News / Science & Technology

    Dust From Farming May Affect Rainfall

    Dust storm in the Sahara (Parc National du Banc d'Arguin)
    Dust storm in the Sahara (Parc National du Banc d'Arguin)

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    New research suggests agriculture has greatly increased the amount of dust blowing off of West Africa, the world's largest source of atmospheric dust, and may have been one factor driving the decrease in rainfall in the region over the past several centuries.

    Dust is more than a housekeeping nuisance. To climate scientists, dust is a force of nature. It's the most abundant particle in the atmosphere, and it reflects sunlight and heat.

    Africa's Sahel region
    Africa's Sahel region

    The world's largest source of dust is the Sahara and Sahel region of West Africa. And its influence on the environment is surprisingly wide-ranging, according to Stefan Mulitza, a marine geologist at the University of Bremen in Germany.

    "It probably interacts with cloud formation; people think that it has an influence on the quantity of precipitation; hurricane activity through the cooling of the sea surface is probably affected; and last but not least, the quality of the air we breathe" is also affected by dust, Mulitza says. Dust from severe West African dust storms can blow all the way across the Atlantic Ocean to the U.S. state of Florida.

    3,000 years of dust

    But it's been hard for scientists to unravel what impact human activity has had on dust production in West Africa, in part because good data from satellites and ground stations has only been available for the last few decades.

    Saharan dust blowing off Northwest Africa to the Atlantic Ocean
    Saharan dust blowing off Northwest Africa to the Atlantic Ocean

    In a new study in the journal Nature, Mulitza and his colleagues studied ocean sediments off the coast of Senegal and Mauritania. They constructed a record of West African dust production stretching back more than three thousand years.

    For nearly that entire period, dust generation followed a predictable pattern: more dust in drier years, less in wetter ones. But then, beginning in the 19th century, something surprising happened: dust production increased dramatically.

    Mulitza says that increase in dust coincides with a major economic change in the Sahel region.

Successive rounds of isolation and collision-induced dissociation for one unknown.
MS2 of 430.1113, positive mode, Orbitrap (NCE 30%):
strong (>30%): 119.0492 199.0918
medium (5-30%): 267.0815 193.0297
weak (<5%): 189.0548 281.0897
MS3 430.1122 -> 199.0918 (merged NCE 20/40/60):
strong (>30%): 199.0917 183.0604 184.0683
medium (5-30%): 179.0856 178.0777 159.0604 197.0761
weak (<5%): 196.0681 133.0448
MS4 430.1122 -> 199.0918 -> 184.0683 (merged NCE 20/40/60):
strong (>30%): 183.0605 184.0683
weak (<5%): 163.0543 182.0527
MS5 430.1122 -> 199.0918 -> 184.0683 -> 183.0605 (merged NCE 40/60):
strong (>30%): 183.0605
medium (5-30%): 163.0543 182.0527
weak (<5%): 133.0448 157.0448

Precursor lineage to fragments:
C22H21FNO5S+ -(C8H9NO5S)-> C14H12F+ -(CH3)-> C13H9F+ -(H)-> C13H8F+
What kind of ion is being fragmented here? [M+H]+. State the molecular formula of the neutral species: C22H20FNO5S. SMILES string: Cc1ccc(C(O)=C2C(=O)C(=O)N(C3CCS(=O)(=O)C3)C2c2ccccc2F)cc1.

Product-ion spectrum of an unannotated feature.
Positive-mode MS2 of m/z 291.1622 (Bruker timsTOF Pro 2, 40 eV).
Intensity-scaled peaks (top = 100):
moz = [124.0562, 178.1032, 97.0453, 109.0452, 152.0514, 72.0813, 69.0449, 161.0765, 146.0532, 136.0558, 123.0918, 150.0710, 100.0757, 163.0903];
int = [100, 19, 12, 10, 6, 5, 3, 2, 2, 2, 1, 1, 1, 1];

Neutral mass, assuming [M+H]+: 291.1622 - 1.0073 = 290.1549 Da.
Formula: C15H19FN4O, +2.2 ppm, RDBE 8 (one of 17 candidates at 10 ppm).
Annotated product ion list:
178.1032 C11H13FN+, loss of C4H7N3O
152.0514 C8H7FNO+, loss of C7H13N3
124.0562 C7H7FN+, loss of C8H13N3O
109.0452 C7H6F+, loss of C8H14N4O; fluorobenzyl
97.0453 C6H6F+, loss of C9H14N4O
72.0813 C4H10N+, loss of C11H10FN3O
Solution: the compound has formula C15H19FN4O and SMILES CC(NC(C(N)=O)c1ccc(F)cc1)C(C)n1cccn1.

"In the 19th century groundnuts were introduced into Senegal, just as one example," he says. "And there was a very widespread commercial agriculture to fuel the groundnut oil industry."

    Unintended consequences

    Farmers in the Sahel cleared forests to produce groundnuts and other cash crops. He says that disrupted the sandy soil and led to a sharp rise in the amount of dust blowing off the Sahel.

    Mauritanian landscape. The photo was taken on a field trip to Mauritania led by Jan-Berend Stuut in November 2009.
    Mauritanian landscape. The photo was taken on a field trip to Mauritania led by Jan-Berend Stuut in November 2009.

    And that dust may have been one factor behind the drier climate in the region over the past few centuries. Although the effects of dust on climate are complex and not fully understood, it may cool surface temperatures, which can shift precipitation patterns away from the region.

    Atmospheric scientist Charlie Zender at the University of California at Irvine says this is the first study to link farming with increased dust generation in the world's largest source of dust. And he says there may be lessons for farmers elsewhere in the world.

    "In those regions where rainfall isn't plentiful and abundant, this study suggests that using those surfaces for agriculture, using that land, will lead to these types of unintended consequences, whether that's in Africa or not," he says.

    Cooling dust

    Cornell University climate researcher Natalie Mahowald says if future studies confirm Mulitza's findings, it could have larger implications for climate change research.

    "It would mean that there has been a cooling from dust over the 20th century that we haven't really been thinking about previously," she says. "And this cooling could be hiding some of the increase or the warming that should be happening from carbon dioxide."

    Mahowald says that could mean the Earth is more sensitive to the warming effects of carbon dioxide than previously thought.

    Mulitza says his findings may not be all bad news. He notes that increased dust over the tropical Atlantic may have lowered ocean surface temperatures, which may have reduced hurricane activity. "The climate system is coupled," he says. "And if you change something in the tropics, and you change something in the African dust source, it has global consequences" – although, he says, more research will be needed to quantify exactly what those consequences are.


    Steve Baragona

    Steve Baragona is an award-winning multimedia journalist covering science, environment and health.

    He spent eight years in molecular biology and infectious disease research before deciding that writing about science was more fun than doing it. He graduated from the University of North Carolina at Chapel Hill with a master’s degree in journalism in 2002.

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